It is a paradox of the Great Depression: When life was at its most bleak, the plates and glasses people used were at their most cheerful.
With demand for expensive glassware falling in the 1930s, glassmakers across the Ohio River Valley faced bankruptcy. Their solution was to begin mass-producing inexpensive patterned glass for the few people who were buying—and for other businesses to give away as freebies to reward loyal customers. To liven up this cheap glass, they began infusing it with playful colors: pink, yellow, aquamarine, and more. Today, this once-disposable glass is coveted among collectors. And its candy-colored palette has inspired a new set of glassmakers to inject their more high-end wares with vibrancy at a time when our economic prospects are again shaky.
If the idea of spending 2021 looking through rose-colored wineglasses delights you, here are some options.
Stephanie Summerson Hall’s colorful, handblown glassware brand was inspired by the antiquing trips she used to take with her grandmother. Hall even named the company after her grandmother: Estelle Colored Glass. Hall was a D.C. lawyer before she moved her young family to Charleston, South Carolina, in pursuit of a slower-paced life. While nesting in her new home, she spotted a gap in the market for elevated, single-source glassware that resembled the vintage colored sets she and Estelle had loved.
Five years later, after Hall partnered with a 100-year-old company in Poland to produce her pieces, Estelle Colored Glass launched in October 2019. The handblown collection—which ranges from elegant stemware to coup-shaped cake stands to deco-influenced decanters—comes in jewel tones and pastels drawn from Hall’s coloring box: Her Rose shade is inspired by a 2005 Gucci dress, and the brand’s most popular color, Cobalt Blue, is borrowed from a vintage sofa.
The company has seen tremendous growth since launch, gaining more than 100,000 followers on Instagram since the start of quarantine, despite home entertaining being at a low. “Glassware is obviously not essential,” Hall said, “but we’re so grateful our customers are still making these pieces part of their collections at home.”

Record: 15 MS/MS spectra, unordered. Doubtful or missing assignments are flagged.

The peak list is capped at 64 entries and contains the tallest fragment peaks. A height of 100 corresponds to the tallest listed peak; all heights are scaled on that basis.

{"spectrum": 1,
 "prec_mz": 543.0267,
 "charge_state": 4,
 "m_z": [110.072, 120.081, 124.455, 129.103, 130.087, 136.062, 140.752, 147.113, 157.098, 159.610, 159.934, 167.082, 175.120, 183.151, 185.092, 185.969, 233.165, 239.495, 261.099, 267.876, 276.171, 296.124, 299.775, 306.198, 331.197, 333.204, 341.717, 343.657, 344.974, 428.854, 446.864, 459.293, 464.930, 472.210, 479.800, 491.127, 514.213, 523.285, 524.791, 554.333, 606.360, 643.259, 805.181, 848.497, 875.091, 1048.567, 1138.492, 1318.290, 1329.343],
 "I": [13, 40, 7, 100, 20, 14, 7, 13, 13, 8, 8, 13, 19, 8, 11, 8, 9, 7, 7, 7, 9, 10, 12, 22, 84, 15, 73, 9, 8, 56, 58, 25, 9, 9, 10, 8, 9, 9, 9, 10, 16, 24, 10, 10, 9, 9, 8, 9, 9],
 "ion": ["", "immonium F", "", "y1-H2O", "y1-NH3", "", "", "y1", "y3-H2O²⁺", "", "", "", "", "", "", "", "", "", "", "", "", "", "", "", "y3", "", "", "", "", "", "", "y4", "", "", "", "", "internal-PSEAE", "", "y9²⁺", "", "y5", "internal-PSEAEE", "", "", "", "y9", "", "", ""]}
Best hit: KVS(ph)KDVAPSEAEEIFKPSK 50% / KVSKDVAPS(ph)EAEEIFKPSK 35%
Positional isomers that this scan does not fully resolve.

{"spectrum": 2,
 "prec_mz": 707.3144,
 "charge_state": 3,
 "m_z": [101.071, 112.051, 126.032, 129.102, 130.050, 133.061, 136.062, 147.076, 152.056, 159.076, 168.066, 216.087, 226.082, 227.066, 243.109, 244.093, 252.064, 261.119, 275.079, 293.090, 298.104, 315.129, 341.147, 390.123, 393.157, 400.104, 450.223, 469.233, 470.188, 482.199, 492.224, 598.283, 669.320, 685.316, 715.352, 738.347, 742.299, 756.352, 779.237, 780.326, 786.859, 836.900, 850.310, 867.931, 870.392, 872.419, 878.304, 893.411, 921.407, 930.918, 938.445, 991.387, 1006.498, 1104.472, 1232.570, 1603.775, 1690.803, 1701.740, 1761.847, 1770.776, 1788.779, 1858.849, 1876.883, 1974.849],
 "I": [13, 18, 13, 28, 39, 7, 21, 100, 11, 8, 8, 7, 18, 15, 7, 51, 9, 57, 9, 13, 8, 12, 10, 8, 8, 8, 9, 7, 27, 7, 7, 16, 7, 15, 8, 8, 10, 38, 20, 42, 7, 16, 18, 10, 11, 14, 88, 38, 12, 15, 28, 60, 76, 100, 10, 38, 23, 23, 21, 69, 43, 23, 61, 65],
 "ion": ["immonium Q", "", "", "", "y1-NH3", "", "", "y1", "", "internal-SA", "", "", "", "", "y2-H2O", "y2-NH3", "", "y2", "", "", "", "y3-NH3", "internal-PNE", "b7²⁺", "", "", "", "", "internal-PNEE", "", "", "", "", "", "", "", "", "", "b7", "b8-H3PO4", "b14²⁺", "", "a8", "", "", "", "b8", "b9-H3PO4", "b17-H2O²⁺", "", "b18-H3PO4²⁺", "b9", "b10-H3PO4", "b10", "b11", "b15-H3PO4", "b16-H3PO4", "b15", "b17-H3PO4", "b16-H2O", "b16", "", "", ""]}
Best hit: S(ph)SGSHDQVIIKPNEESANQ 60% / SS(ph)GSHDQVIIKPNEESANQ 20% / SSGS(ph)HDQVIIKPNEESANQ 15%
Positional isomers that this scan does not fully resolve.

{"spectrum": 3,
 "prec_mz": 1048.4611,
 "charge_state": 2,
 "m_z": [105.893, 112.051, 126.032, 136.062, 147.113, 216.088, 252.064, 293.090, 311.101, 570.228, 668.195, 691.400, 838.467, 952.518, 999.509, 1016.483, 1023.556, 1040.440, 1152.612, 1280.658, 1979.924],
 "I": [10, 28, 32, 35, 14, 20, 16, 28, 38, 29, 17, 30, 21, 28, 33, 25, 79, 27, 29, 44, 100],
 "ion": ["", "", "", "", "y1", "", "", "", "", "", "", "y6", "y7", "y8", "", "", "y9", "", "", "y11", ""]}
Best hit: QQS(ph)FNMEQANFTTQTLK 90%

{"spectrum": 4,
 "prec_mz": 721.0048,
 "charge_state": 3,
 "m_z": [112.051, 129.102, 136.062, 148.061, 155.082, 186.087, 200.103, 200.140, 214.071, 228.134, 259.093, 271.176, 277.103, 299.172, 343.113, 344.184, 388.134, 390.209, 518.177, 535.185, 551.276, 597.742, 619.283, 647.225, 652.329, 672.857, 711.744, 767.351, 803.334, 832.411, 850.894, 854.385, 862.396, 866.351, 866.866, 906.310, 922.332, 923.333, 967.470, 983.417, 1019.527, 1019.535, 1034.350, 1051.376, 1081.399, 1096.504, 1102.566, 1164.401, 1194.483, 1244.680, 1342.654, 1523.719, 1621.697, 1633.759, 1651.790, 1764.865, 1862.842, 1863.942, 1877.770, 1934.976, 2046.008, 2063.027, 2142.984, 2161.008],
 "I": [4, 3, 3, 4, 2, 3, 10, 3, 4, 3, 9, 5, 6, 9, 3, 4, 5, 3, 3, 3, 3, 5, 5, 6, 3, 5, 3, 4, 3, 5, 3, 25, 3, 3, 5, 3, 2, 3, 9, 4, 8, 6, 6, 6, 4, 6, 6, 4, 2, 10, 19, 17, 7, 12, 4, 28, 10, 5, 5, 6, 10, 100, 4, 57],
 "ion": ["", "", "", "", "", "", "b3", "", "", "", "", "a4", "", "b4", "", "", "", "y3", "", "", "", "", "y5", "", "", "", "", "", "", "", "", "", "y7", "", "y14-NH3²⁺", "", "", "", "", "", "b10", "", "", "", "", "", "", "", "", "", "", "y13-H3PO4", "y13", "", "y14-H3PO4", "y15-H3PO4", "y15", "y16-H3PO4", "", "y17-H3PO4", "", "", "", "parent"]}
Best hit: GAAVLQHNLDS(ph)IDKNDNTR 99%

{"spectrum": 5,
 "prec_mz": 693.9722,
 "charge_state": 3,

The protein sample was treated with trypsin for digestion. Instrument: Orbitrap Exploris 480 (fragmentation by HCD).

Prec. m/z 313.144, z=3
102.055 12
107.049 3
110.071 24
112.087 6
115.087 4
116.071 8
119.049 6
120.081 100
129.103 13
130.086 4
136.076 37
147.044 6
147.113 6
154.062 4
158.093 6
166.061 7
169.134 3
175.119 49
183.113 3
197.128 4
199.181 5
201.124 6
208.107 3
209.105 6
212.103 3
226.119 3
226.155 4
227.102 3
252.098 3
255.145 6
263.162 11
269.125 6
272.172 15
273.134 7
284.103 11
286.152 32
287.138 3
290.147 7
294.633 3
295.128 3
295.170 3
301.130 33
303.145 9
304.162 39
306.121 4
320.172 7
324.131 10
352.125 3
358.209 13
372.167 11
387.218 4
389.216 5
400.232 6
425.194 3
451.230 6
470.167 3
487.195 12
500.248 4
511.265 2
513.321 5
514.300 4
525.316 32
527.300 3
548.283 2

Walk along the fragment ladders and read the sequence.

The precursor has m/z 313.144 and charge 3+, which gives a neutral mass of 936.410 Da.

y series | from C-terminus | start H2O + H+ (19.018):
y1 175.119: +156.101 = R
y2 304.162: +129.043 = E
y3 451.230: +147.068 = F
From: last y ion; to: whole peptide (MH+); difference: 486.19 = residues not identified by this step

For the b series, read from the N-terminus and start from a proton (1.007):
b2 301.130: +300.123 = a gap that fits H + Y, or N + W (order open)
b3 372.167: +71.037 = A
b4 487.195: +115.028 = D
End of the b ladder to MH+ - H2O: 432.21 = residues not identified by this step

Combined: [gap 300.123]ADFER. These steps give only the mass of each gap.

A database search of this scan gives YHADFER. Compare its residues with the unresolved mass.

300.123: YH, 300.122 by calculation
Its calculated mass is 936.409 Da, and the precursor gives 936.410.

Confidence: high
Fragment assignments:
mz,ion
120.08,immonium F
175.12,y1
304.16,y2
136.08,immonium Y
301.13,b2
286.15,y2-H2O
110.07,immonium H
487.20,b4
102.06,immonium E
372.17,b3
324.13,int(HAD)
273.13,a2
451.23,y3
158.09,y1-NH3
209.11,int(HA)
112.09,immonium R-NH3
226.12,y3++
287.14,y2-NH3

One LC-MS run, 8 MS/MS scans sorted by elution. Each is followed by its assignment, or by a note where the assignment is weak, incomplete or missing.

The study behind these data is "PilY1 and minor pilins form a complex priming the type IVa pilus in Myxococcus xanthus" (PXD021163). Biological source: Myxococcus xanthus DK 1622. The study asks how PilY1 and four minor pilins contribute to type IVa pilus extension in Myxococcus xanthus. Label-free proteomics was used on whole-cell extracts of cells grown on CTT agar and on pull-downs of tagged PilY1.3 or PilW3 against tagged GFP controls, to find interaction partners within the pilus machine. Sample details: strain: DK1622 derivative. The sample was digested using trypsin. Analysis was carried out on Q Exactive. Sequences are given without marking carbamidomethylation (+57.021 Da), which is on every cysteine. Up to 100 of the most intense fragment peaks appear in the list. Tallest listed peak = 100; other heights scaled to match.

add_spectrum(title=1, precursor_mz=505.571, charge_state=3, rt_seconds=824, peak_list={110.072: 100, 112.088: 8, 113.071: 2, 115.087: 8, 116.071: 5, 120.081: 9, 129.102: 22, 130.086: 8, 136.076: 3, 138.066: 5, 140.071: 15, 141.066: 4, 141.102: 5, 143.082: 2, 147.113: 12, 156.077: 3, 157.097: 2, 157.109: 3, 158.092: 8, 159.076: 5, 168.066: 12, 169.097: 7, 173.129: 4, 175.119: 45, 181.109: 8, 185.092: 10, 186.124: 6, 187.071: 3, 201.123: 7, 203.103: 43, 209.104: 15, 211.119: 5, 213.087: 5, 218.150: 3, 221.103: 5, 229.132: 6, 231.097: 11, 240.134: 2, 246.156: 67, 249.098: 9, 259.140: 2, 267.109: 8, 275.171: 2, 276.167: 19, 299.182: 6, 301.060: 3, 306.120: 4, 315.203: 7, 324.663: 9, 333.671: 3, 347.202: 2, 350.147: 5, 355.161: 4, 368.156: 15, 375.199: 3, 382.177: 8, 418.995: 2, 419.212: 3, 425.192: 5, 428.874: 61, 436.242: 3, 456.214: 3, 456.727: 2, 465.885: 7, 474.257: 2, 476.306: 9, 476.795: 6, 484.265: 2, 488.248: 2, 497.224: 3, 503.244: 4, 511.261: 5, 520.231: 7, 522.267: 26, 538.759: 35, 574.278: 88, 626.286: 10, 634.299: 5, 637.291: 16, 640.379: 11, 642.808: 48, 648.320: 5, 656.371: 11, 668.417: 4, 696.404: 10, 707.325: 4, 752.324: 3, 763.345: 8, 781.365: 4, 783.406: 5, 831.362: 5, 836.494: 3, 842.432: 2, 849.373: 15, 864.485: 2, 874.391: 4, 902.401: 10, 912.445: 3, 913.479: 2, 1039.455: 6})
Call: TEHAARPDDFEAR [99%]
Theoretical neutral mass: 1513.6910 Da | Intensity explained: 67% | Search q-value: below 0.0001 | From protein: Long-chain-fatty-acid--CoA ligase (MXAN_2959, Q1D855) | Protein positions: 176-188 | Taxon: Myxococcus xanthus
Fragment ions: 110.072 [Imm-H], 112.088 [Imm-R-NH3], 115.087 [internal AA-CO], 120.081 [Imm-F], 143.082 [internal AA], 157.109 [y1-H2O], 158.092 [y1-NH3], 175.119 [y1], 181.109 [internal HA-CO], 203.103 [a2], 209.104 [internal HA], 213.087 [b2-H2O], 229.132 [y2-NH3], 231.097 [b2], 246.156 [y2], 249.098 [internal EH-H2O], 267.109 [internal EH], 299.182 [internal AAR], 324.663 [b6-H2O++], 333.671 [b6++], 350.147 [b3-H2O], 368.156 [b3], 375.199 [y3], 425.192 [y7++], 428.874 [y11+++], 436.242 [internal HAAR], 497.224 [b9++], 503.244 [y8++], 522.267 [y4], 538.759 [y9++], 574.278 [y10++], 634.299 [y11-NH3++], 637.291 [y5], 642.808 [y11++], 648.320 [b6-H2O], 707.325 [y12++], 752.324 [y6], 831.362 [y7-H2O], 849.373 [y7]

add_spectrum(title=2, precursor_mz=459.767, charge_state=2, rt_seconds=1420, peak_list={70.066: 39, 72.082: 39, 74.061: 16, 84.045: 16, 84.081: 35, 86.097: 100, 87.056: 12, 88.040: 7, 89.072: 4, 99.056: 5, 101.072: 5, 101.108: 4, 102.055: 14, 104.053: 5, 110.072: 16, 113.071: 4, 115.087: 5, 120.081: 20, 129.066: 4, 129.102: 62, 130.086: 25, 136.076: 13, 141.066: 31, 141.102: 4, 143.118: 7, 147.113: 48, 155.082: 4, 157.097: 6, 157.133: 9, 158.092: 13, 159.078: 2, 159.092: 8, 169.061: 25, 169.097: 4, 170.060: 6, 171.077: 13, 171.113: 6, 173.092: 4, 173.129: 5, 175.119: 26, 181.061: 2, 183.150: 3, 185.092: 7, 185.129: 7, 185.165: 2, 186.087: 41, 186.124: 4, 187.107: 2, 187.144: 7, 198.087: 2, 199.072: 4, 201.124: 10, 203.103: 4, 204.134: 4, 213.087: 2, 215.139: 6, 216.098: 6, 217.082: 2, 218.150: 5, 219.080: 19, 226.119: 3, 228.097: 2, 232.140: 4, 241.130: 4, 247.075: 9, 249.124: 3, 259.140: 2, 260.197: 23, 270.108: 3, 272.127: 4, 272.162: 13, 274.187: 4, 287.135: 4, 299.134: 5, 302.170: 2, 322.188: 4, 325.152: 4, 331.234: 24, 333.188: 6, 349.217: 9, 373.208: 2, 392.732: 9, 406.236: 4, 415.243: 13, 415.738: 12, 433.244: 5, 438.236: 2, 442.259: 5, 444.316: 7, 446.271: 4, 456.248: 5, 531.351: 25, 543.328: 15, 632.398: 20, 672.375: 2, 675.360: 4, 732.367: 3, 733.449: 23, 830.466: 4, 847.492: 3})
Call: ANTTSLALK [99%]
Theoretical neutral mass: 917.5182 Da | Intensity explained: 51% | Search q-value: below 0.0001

New York designer Sophie Lou Jacobsen’s sweetly sculptured and grooved glassware is not meant to be tucked into a cabinet—it’s made to be displayed. From her tall and squat pitchers adorned with dainty wave handles to her exquisitely symmetrical Ripple Glass, Jacobsen’s line is both delightful and multifunctional. A vase! A votive holder! A change jar! An excuse for that second pour of wine! Whatever! In contrasting retro shades—such as rich amber and pale jade—Jacobsen’s collection is made with sturdy, dishwasher-safe borosilicate glass, so you can sip and display with abandon.
In a next act so perfect you’d think it was a Nancy Meyers movie, founder Cheryl Saban transitioned a lifetime of philanthropy and activism to add a new passion: molten, hot glass. Each brightly colored, blown piece of Saban Glass features unique textures, swirls, and patterns and is completely one of a kind. And every purchase sends a portion of sales to Baby2Baby, a nonprofit that provides support to children and families living in poverty.
The tumblers, carafes, and wineglasses from R+D Lab come in deliciously fruity and earthy shades. The handblown borosilicate glass pieces are made in Italy and are as functional as they are beautiful—durable enough for every day but so stunning you’ll think you should save them for special occasions. (Nah, live a little!) We love the ribbed and slender Luisa drinkware that not only looks chic, but provides good grip for those three-glass nights.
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